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As Gaza power crisis eases slightly, polluted beaches become unsafe for residents

July 15, 2017 5:04 P.M. (Updated: July 16, 2017 3:13 P.M.)
GAZA CITY (Ma'an) -- After Gaza’s sole power plant shutdown on Wednesday night, Gaza’s electricity company reported that the power supply in the besieged enclave has slightly improved after the power plant resumed its full capacity on Friday, while reports have emerged that 73 percent of beach waters off Gaza’s coast have become contaminated owing to the electricity crisis.

Director of public relations Muhammad Thabit told Ma’an on Saturday that 140 megawatts are now available in the Gaza Strip, as 70 megawatts were being supplied by Israel and the rest was being produced by Gaza’s power plant.

Thabit confirmed that the power plant resumed operations on Friday with all three turbines now functioning properly, though he pointed out that Gaza’s residents were still unable to feel the improvement of the power supply, as most are still only receiving four hours of electricity followed by 12-hours of power blackouts.

On Wednesday, it was reported that Gaza was attempting to function with just the 70 megawatts from Israel, after Israel reduced electricity supply to the besieged territory from 120 megawatts upon request of the Palestinian Authority (PA) three weeks ago.

The import of Egyptian fuel into the territory in recent weeks allowed Gaza’s power plant to resume operations following Israel’s gradual reduction of the impoverished enclave’s electricity supply and temporarily averted a full humanitarean collapse in the territory.

However, Gaza’s situation took a turn for the worse once again after the PA froze all bank transfers to Egypt that were paying for fuel used to operate the power plant, temporarily halting the shipment of fuel into the territory.

Thabit noted that the Egyptian power grids were still not functioning after becoming inoperable last week.

Meanwhile, following the closure of Gaza’s sewage treatment facility due to the electricity crisis, tests conducted in July in Gaza’s beach waters have shown that an astounding 73 percent of the beaches in the Mediterranean off the western coast of Gaza were contaminated, according to a Saturday statement from the beach water quality department in Gaza.

According to the tests, carried out by Gaza’s health ministry, only four beaches along Gaza’s coast were safe for swimming. The test showed that beaches in Rafah, al-Qarara, al-Zahraa, Gaza City, and Jabaliya are all completely contaminated and unsafe for swimming.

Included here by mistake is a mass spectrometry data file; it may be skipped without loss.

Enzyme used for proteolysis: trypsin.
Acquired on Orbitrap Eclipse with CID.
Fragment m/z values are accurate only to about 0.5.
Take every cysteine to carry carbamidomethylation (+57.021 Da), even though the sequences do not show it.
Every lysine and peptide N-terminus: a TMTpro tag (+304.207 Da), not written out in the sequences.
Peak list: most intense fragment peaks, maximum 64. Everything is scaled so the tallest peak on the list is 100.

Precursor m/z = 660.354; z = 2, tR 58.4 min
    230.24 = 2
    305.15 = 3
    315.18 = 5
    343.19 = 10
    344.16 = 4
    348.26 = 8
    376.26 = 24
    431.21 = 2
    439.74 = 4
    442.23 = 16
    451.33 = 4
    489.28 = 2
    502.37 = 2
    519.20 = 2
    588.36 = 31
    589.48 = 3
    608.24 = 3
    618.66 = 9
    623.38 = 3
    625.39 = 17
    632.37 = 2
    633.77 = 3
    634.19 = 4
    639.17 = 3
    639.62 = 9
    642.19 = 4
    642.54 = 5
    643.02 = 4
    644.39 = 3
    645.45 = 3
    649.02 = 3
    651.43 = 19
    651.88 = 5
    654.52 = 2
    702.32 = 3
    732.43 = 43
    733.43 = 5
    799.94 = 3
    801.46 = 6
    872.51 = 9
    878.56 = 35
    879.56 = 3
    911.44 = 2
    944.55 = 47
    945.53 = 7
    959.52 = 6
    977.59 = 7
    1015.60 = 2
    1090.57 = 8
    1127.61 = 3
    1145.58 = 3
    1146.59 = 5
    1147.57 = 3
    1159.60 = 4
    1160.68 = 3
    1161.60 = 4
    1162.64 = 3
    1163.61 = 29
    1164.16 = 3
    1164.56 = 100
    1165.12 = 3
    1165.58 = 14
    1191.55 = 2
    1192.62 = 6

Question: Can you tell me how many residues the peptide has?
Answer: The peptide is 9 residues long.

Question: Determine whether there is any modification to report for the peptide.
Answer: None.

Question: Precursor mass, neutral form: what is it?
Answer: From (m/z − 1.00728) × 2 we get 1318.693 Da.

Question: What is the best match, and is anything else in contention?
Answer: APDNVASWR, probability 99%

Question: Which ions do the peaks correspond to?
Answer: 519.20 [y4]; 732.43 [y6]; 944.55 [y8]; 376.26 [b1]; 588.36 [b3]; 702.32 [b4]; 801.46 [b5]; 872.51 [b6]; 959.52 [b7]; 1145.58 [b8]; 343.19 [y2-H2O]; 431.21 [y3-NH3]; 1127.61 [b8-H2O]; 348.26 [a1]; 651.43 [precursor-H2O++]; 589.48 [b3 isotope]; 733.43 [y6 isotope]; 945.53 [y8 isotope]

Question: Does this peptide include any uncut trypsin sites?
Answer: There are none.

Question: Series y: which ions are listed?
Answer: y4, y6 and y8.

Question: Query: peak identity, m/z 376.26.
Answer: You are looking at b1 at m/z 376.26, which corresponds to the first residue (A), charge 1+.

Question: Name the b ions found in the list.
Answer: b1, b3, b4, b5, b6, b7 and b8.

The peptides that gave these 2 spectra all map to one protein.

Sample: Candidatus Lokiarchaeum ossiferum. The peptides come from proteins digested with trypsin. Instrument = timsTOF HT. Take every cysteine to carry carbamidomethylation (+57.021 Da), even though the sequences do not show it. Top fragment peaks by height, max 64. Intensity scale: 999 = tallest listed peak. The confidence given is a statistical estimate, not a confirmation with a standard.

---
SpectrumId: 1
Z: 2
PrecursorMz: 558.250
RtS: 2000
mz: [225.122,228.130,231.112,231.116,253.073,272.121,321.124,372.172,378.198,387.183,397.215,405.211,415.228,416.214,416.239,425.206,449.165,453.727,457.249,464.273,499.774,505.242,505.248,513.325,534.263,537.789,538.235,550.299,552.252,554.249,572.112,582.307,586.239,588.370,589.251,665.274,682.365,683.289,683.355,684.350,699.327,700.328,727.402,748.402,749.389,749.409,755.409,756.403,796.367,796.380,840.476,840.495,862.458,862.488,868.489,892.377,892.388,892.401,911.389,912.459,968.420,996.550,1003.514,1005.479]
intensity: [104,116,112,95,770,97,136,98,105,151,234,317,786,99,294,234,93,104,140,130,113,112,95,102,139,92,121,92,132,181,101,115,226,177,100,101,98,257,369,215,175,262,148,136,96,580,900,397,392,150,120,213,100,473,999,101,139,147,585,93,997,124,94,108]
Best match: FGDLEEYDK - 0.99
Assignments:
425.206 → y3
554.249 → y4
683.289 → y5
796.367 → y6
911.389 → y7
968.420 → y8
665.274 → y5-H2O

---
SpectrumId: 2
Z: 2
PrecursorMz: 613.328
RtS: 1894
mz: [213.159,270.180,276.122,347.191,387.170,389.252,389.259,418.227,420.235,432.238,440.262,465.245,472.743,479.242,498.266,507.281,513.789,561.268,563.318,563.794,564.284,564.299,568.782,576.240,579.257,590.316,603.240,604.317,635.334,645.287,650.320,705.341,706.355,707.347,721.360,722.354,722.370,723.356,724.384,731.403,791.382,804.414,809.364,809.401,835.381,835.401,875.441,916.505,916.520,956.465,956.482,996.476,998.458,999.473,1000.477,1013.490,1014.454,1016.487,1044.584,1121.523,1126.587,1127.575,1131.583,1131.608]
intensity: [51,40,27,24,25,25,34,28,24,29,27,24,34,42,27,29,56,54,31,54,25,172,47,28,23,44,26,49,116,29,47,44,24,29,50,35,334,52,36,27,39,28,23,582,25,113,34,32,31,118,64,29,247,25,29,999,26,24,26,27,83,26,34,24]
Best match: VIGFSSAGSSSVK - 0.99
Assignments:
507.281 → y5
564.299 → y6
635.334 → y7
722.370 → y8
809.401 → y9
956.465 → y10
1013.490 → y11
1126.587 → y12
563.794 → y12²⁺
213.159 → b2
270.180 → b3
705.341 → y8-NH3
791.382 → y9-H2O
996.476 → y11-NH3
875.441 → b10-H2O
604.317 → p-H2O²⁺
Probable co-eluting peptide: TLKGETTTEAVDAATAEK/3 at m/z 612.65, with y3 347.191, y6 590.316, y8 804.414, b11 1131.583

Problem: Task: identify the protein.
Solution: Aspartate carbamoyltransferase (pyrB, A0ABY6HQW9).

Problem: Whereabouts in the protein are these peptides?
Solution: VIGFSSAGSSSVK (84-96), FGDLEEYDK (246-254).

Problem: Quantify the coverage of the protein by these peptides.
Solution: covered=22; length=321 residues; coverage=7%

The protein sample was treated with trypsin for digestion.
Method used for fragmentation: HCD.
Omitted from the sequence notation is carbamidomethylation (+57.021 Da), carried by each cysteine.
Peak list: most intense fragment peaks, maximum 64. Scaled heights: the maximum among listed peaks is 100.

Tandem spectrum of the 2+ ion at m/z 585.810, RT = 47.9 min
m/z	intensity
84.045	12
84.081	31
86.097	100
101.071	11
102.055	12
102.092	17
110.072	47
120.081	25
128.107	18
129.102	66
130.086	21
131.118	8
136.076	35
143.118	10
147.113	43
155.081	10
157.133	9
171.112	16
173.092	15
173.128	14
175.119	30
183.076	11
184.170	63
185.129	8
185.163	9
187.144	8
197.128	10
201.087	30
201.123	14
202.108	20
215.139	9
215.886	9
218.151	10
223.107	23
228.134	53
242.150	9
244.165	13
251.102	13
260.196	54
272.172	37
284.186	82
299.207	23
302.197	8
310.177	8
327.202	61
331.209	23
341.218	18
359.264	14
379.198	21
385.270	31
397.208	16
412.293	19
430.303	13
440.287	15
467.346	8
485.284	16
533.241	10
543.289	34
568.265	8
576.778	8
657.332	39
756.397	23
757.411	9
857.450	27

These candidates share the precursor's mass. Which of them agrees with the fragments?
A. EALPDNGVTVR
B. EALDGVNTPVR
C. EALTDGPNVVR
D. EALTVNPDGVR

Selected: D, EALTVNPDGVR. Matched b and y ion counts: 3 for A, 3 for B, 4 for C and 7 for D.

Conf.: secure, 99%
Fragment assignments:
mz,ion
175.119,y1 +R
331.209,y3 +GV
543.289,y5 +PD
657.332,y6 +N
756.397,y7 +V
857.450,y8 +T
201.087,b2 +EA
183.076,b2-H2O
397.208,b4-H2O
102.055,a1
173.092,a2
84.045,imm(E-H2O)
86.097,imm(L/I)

According to the department, the ongoing power crisis in Gaza is the main cause of the contamination, as 110 cubic meters of sewage water has been pumped into the sea without treatment owing to power shortages at Gaza’s waste treatment facilities.

The department also warned beach-goers of the serious dangers of swimming in contaminated waters, which, according to the World Health Organization (WHO) can cause inflammation to the respiratory system, eyes, ears, nasal cavities, and skin. Meanwhile, if swimmers swallow the contaminated water they risk developing infections in their digestive systems.

Last week, Israeli authorities were forced to close beaches in southern Israel after untreated sewage from the Gaza Strip polluted the surrounding Mediterranean waters.

At the start of the month, reports emerged that Israeli authorities were discussing the possibility of constructing a sewage pipeline for neighborhoods in northern Gaza to prevent sewage from polluting areas on the Israeli side of the border.

Both the Fatah-led PA, Israel, and Hamas, the de facto leaders in Gaza, have been slammed by the UN, rights groups, and other Palestinians in recent weeks for policies aimed at consolidating political control of the small Palestinian territory at the expense of Gaza’s two million residents, who have already suffered the disastrous effects of Israel’s decade-long siege.

Such policies, including the PA drastically reducing funding to Gaza’s medical sector and halting and delaying medical referrals needed for Palestinians to access life-saving treatment outside the territory, have compounded the humanitarian situation.

Reports have emerged that 16 Palestinians, including three newborns and a three-year-old girl, have so far died due to the lack of medical equipment and medicine in Gaza, and owing to the PA’s delays of medical referrals that patients in Gaza now depend on for their lives.

In 2012, the UN warned that Gaza could become uninhabitable by 2020 if current trends were not altered. However, a new report released this month by the UN said that “life for the average Palestinian in Gaza is getting more and more wretched,” and that for the majority of Gaza's residents, the territory may already be unlivable.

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